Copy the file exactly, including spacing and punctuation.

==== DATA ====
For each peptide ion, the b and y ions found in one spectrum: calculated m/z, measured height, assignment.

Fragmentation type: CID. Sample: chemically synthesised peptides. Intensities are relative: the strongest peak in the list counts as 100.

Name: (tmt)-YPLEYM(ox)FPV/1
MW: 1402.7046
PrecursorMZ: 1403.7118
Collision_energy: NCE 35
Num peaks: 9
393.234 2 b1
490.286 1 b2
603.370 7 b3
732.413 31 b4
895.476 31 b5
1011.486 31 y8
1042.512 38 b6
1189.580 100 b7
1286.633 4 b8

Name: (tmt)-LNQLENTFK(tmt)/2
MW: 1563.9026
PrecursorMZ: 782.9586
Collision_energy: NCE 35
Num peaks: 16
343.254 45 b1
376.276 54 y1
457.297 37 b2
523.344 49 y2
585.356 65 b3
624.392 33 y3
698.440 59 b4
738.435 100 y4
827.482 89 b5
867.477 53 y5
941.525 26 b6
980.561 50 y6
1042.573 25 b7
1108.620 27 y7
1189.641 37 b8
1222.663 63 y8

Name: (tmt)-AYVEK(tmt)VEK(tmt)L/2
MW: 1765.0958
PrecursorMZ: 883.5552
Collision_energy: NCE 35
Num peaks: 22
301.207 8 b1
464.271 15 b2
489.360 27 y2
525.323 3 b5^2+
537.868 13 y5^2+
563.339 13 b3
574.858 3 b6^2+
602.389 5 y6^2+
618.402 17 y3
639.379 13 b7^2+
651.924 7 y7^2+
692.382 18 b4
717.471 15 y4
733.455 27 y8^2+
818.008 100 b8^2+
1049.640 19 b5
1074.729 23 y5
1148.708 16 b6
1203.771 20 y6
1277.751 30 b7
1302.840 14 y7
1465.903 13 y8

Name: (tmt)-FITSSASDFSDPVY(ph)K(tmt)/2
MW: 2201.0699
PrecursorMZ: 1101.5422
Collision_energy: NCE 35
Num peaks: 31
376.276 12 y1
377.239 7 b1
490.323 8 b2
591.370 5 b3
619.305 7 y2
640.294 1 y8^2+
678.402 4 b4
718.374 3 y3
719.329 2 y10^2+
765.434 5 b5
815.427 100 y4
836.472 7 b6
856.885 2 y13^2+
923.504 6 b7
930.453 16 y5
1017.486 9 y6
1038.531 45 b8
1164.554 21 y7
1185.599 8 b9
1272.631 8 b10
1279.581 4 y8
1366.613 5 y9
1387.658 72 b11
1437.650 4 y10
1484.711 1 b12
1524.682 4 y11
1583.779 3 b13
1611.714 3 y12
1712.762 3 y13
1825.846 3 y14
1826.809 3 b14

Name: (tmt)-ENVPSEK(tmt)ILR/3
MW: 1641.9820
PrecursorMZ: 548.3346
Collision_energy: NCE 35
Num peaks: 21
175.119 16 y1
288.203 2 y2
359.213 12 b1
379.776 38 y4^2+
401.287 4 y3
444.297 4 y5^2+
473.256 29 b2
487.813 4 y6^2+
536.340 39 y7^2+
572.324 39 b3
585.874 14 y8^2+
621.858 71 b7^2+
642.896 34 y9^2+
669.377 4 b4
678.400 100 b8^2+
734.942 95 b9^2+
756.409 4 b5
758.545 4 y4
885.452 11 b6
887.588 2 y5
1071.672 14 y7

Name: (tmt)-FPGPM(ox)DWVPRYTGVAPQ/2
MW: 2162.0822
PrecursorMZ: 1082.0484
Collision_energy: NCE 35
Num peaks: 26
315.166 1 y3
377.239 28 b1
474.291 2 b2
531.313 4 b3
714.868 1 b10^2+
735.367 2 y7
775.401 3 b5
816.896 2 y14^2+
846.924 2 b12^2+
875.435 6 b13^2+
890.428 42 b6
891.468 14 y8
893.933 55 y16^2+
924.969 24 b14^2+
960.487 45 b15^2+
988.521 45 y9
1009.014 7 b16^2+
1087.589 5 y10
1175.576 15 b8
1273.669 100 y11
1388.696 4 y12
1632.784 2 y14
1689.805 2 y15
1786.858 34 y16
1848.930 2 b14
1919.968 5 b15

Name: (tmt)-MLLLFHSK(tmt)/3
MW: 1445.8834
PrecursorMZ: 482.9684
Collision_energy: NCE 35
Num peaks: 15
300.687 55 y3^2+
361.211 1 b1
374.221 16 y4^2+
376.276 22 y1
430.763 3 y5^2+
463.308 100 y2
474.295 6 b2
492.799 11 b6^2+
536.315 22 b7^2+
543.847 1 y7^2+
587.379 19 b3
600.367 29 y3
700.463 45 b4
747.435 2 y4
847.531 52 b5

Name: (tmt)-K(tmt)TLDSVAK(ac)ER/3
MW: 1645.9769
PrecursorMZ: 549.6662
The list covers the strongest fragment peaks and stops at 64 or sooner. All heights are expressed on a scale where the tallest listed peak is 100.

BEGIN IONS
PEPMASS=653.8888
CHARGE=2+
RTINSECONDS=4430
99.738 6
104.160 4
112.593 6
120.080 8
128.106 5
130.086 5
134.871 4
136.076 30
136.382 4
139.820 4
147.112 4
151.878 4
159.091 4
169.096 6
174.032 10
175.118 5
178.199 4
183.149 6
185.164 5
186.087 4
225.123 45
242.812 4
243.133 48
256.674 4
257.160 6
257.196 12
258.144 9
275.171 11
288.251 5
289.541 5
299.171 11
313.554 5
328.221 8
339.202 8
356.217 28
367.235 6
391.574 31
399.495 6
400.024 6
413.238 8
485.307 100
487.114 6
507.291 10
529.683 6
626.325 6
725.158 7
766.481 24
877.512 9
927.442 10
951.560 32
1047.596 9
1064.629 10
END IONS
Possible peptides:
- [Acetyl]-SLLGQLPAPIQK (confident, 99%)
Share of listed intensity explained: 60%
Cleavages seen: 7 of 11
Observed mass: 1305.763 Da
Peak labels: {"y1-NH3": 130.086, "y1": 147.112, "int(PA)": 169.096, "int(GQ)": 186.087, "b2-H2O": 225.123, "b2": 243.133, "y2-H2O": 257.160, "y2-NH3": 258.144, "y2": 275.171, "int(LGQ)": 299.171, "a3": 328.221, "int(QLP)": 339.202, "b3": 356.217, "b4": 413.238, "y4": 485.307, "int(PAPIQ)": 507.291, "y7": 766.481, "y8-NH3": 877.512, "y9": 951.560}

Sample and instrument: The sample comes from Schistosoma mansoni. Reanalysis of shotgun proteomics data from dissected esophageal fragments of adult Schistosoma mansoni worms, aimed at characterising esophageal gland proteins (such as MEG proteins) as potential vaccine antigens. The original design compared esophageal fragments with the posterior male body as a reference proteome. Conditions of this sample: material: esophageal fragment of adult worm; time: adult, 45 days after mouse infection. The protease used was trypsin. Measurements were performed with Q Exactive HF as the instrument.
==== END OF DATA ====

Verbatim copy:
For each peptide ion, the b and y ions found in one spectrum: calculated m/z, measured height, assignment.

Fragmentation type: CID. Sample: chemically synthesised peptides. Intensities are relative: the strongest peak in the list counts as 100.

Name: (tmt)-YPLEYM(ox)FPV/1
MW: 1402.7046
PrecursorMZ: 1403.7118
Collision_energy: NCE 35
Num peaks: 9
393.234 2 b1
490.286 1 b2
603.370 7 b3
732.413 31 b4
895.476 31 b5
1011.486 31 y8
1042.512 38 b6
1189.580 100 b7
1286.633 4 b8

Name: (tmt)-LNQLENTFK(tmt)/2
MW: 1563.9026
PrecursorMZ: 782.9586
Collision_energy: NCE 35
Num peaks: 16
343.254 45 b1
376.276 54 y1
457.297 37 b2
523.344 49 y2
585.356 65 b3
624.392 33 y3
698.440 59 b4
738.435 100 y4
827.482 89 b5
867.477 53 y5
941.525 26 b6
980.561 50 y6
1042.573 25 b7
1108.620 27 y7
1189.641 37 b8
1222.663 63 y8

Name: (tmt)-AYVEK(tmt)VEK(tmt)L/2
MW: 1765.0958
PrecursorMZ: 883.5552
Collision_energy: NCE 35
Num peaks: 22
301.207 8 b1
464.271 15 b2
489.360 27 y2
525.323 3 b5^2+
537.868 13 y5^2+
563.339 13 b3
574.858 3 b6^2+
602.389 5 y6^2+
618.402 17 y3
639.379 13 b7^2+
651.924 7 y7^2+
692.382 18 b4
717.471 15 y4
733.455 27 y8^2+
818.008 100 b8^2+
1049.640 19 b5
1074.729 23 y5
1148.708 16 b6
1203.771 20 y6
1277.751 30 b7
1302.840 14 y7
1465.903 13 y8

Name: (tmt)-FITSSASDFSDPVY(ph)K(tmt)/2
MW: 2201.0699
PrecursorMZ: 1101.5422
Collision_energy: NCE 35
Num peaks: 31
376.276 12 y1
377.239 7 b1
490.323 8 b2
591.370 5 b3
619.305 7 y2
640.294 1 y8^2+
678.402 4 b4
718.374 3 y3
719.329 2 y10^2+
765.434 5 b5
815.427 100 y4
836.472 7 b6
856.885 2 y13^2+
923.504 6 b7
930.453 16 y5
1017.486 9 y6
1038.531 45 b8
1164.554 21 y7
1185.599 8 b9
1272.631 8 b10
1279.581 4 y8
1366.613 5 y9
1387.658 72 b11
1437.650 4 y10
1484.711 1 b12
1524.682 4 y11
1583.779 3 b13
1611.714 3 y12
1712.762 3 y13
1825.846 3 y14
1826.809 3 b14

Name: (tmt)-ENVPSEK(tmt)ILR/3
MW: 1641.9820
PrecursorMZ: 548.3346
Collision_energy: NCE 35
Num peaks: 21
175.119 16 y1
288.203 2 y2
359.213 12 b1
379.776 38 y4^2+
401.287 4 y3
444.297 4 y5^2+
473.256 29 b2
487.813 4 y6^2+
536.340 39 y7^2+
572.324 39 b3
585.874 14 y8^2+
621.858 71 b7^2+
642.896 34 y9^2+
669.377 4 b4
678.400 100 b8^2+
734.942 95 b9^2+
756.409 4 b5
758.545 4 y4
885.452 11 b6
887.588 2 y5
1071.672 14 y7

Name: (tmt)-FPGPM(ox)DWVPRYTGVAPQ/2
MW: 2162.0822
PrecursorMZ: 1082.0484
Collision_energy: NCE 35
Num peaks: 26
315.166 1 y3
377.239 28 b1
474.291 2 b2
531.313 4 b3
714.868 1 b10^2+
735.367 2 y7
775.401 3 b5
816.896 2 y14^2+
846.924 2 b12^2+
875.435 6 b13^2+
890.428 42 b6
891.468 14 y8
893.933 55 y16^2+
924.969 24 b14^2+
960.487 45 b15^2+
988.521 45 y9
1009.014 7 b16^2+
1087.589 5 y10
1175.576 15 b8
1273.669 100 y11
1388.696 4 y12
1632.784 2 y14
1689.805 2 y15
1786.858 34 y16
1848.930 2 b14
1919.968 5 b15

Name: (tmt)-MLLLFHSK(tmt)/3
MW: 1445.8834
PrecursorMZ: 482.9684
Collision_energy: NCE 35
Num peaks: 15
300.687 55 y3^2+
361.211 1 b1
374.221 16 y4^2+
376.276 22 y1
430.763 3 y5^2+
463.308 100 y2
474.295 6 b2
492.799 11 b6^2+
536.315 22 b7^2+
543.847 1 y7^2+
587.379 19 b3
600.367 29 y3
700.463 45 b4
747.435 2 y4
847.531 52 b5

Name: (tmt)-K(tmt)TLDSVAK(ac)ER/3
MW: 1645.9769
PrecursorMZ: 549.6662
The list covers the strongest fragment peaks and stops at 64 or sooner. All heights are expressed on a scale where the tallest listed peak is 100.

BEGIN IONS
PEPMASS=653.8888
CHARGE=2+
RTINSECONDS=4430
99.738 6
104.160 4
112.593 6
120.080 8
128.106 5
130.086 5
134.871 4
136.076 30
136.382 4
139.820 4
147.112 4
151.878 4
159.091 4
169.096 6
174.032 10
175.118 5
178.199 4
183.149 6
185.164 5
186.087 4
225.123 45
242.812 4
243.133 48
256.674 4
257.160 6
257.196 12
258.144 9
275.171 11
288.251 5
289.541 5
299.171 11
313.554 5
328.221 8
339.202 8
356.217 28
367.235 6
391.574 31
399.495 6
400.024 6
413.238 8
485.307 100
487.114 6
507.291 10
529.683 6
626.325 6
725.158 7
766.481 24
877.512 9
927.442 10
951.560 32
1047.596 9
1064.629 10
END IONS
Possible peptides:
- [Acetyl]-SLLGQLPAPIQK (confident, 99%)
Share of listed intensity explained: 60%
Cleavages seen: 7 of 11
Observed mass: 1305.763 Da
Peak labels: {"y1-NH3": 130.086, "y1": 147.112, "int(PA)": 169.096, "int(GQ)": 186.087, "b2-H2O": 225.123, "b2": 243.133, "y2-H2O": 257.160, "y2-NH3": 258.144, "y2": 275.171, "int(LGQ)": 299.171, "a3": 328.221, "int(QLP)": 339.202, "b3": 356.217, "b4": 413.238, "y4": 485.307, "int(PAPIQ)": 507.291, "y7": 766.481, "y8-NH3": 877.512, "y9": 951.560}

Sample and instrument: The sample comes from Schistosoma mansoni. Reanalysis of shotgun proteomics data from dissected esophageal fragments of adult Schistosoma mansoni worms, aimed at characterising esophageal gland proteins (such as MEG proteins) as potential vaccine antigens. The original design compared esophageal fragments with the posterior male body as a reference proteome. Conditions of this sample: material: esophageal fragment of adult worm; time: adult, 45 days after mouse infection. The protease used was trypsin. Measurements were performed with Q Exactive HF as the instrument.